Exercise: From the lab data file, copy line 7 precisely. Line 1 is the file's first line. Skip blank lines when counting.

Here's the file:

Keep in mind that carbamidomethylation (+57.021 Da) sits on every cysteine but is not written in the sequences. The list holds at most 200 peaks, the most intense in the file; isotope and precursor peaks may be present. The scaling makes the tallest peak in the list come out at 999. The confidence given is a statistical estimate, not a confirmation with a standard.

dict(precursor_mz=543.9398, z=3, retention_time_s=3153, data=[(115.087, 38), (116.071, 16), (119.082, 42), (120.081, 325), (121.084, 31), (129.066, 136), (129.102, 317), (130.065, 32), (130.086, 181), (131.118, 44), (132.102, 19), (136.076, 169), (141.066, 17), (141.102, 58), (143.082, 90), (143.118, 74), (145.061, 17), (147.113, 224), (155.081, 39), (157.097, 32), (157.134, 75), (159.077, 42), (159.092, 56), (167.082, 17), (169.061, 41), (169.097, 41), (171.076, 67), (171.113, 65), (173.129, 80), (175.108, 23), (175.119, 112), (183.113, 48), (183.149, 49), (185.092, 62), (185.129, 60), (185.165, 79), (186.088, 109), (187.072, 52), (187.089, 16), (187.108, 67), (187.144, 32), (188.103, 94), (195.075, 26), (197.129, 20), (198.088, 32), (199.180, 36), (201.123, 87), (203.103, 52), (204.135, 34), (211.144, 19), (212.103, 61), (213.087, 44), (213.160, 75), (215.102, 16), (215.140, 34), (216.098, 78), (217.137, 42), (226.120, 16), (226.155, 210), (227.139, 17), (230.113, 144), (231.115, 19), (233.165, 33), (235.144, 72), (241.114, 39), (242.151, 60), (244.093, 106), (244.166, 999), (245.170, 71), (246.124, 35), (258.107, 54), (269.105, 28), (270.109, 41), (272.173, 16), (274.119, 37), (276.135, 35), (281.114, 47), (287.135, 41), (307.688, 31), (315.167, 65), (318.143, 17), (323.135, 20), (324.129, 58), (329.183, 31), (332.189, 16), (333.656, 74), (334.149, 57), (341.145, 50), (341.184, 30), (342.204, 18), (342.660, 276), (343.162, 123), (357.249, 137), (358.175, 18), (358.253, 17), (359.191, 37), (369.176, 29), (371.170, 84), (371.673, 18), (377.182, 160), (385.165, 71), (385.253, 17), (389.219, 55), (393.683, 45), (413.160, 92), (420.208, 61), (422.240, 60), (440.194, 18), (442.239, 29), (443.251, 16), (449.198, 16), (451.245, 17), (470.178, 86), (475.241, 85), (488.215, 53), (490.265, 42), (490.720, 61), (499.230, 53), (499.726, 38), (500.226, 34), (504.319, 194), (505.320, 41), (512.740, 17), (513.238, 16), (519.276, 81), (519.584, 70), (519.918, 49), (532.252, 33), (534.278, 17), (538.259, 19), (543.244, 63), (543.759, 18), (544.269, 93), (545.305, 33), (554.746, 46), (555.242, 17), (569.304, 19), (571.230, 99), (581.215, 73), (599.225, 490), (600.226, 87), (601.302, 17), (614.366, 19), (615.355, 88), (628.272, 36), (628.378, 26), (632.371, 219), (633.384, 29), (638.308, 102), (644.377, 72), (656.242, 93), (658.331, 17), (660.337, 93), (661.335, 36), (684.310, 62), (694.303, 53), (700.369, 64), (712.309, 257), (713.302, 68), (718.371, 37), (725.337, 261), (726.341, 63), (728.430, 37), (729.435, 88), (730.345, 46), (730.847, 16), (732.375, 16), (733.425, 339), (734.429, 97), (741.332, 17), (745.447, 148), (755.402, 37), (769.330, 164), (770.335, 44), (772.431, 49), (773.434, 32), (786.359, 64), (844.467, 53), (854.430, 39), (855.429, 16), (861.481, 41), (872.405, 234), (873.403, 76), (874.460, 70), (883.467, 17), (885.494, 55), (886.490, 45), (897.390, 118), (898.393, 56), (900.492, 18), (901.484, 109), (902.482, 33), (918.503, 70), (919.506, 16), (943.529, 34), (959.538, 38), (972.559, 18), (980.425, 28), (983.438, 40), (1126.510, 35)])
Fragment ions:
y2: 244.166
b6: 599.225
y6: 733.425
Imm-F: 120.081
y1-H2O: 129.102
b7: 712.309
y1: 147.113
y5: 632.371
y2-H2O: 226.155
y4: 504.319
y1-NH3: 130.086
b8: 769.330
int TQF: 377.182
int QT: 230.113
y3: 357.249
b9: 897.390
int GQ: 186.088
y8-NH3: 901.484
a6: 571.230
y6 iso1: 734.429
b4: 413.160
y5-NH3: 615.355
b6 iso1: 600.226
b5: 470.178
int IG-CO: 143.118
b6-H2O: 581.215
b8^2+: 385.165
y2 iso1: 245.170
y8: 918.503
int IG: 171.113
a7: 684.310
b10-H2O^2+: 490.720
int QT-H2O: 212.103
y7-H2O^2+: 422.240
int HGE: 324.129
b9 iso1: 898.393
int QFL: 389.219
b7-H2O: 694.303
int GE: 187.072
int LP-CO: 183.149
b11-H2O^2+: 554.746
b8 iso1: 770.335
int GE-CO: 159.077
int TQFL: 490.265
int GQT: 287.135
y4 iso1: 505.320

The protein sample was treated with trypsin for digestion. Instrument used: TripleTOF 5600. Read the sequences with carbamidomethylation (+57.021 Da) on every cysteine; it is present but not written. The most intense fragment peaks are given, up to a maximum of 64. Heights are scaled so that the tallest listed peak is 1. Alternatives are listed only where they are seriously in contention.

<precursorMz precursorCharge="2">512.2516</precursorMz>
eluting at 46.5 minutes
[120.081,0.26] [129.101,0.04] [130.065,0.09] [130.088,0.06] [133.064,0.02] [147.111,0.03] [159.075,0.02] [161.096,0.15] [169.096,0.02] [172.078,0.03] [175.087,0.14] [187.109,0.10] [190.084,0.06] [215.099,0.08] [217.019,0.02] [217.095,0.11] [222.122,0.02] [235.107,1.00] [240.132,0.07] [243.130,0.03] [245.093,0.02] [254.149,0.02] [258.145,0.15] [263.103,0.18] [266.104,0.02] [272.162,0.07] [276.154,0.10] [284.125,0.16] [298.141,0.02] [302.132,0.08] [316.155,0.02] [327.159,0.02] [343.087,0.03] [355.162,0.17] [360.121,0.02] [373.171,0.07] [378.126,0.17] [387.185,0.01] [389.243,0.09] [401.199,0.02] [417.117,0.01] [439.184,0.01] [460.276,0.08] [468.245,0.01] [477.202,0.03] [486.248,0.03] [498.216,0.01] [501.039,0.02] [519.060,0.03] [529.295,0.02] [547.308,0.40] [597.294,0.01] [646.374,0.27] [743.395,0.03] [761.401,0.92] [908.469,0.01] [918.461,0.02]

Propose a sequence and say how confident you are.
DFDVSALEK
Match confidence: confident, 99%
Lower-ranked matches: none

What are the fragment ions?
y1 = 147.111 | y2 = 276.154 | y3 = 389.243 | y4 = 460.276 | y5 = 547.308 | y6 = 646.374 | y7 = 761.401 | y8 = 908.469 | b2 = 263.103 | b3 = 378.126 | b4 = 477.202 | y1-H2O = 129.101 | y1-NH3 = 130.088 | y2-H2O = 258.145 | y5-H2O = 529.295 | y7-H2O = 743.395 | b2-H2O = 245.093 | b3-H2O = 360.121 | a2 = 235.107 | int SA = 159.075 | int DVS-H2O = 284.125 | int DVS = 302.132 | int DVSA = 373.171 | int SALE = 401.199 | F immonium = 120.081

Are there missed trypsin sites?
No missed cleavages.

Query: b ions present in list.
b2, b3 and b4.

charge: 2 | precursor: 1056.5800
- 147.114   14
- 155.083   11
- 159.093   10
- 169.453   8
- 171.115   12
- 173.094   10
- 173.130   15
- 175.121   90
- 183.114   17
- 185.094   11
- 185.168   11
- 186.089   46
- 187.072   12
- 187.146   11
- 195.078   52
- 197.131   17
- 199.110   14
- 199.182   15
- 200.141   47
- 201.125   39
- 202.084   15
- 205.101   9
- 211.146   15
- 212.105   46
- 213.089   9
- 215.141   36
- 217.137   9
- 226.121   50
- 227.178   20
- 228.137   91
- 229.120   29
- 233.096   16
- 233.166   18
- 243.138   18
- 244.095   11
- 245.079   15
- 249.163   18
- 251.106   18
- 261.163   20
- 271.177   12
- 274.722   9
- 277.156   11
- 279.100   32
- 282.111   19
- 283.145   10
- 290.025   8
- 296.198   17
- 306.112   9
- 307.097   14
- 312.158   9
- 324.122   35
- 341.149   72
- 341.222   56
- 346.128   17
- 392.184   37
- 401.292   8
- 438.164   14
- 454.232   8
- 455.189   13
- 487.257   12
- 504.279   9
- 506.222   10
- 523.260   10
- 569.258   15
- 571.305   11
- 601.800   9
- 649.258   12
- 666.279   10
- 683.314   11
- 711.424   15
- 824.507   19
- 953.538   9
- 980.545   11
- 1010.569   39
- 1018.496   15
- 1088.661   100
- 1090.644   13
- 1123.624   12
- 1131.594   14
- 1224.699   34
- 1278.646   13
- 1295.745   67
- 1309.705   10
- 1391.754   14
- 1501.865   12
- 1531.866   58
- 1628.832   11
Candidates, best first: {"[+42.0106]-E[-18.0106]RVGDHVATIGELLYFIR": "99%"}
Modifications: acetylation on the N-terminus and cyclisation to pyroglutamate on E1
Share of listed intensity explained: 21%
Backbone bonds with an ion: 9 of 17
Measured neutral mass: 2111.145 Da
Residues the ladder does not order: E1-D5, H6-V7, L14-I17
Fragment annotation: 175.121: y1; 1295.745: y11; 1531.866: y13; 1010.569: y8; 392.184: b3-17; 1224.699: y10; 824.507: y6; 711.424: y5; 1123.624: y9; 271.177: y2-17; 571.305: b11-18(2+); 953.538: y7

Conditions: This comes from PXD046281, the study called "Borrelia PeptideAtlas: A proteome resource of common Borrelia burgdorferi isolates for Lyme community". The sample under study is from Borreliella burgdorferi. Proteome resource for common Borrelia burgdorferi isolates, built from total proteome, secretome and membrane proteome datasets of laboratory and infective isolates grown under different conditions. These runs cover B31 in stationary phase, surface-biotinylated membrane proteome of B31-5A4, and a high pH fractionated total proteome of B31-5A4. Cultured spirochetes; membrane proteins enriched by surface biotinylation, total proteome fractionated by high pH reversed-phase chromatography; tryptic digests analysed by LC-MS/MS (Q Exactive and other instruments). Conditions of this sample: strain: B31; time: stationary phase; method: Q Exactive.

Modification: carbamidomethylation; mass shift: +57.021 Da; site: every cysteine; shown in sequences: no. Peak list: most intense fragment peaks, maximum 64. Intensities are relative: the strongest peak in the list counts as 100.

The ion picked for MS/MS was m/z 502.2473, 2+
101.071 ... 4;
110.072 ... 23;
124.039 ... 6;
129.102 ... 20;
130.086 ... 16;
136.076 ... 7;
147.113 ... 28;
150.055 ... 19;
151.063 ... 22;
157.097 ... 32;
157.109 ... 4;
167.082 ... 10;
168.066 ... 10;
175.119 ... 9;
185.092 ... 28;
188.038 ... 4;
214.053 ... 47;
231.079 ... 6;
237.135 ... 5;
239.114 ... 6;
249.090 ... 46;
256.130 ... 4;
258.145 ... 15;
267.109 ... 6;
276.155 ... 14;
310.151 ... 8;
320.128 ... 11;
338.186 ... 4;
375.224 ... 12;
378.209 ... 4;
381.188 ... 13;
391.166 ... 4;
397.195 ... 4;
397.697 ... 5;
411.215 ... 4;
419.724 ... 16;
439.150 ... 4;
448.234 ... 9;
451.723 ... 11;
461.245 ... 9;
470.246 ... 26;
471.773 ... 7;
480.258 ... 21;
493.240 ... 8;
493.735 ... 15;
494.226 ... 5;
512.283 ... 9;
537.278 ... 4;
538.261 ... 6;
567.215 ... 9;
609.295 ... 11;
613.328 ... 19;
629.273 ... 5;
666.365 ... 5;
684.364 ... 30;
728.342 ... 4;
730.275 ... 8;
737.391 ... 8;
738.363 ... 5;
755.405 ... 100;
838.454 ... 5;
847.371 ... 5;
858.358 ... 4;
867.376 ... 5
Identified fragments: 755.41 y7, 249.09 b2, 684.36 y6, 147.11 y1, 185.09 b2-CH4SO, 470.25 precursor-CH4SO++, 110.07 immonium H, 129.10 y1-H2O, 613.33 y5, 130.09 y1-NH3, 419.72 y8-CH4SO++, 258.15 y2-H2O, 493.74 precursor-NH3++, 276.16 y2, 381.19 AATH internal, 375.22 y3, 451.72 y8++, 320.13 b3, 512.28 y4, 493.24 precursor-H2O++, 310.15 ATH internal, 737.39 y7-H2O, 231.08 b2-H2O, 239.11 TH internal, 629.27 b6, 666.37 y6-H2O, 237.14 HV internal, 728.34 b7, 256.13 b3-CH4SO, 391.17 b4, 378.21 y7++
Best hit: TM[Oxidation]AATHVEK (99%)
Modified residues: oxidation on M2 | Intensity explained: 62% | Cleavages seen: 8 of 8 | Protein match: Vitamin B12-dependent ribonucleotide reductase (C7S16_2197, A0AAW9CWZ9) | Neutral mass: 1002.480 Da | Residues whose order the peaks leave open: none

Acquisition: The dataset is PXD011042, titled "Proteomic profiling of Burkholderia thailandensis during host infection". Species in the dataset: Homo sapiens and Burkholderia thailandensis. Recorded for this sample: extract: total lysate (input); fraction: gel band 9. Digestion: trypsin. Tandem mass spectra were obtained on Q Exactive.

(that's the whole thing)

Imm-F: 120.081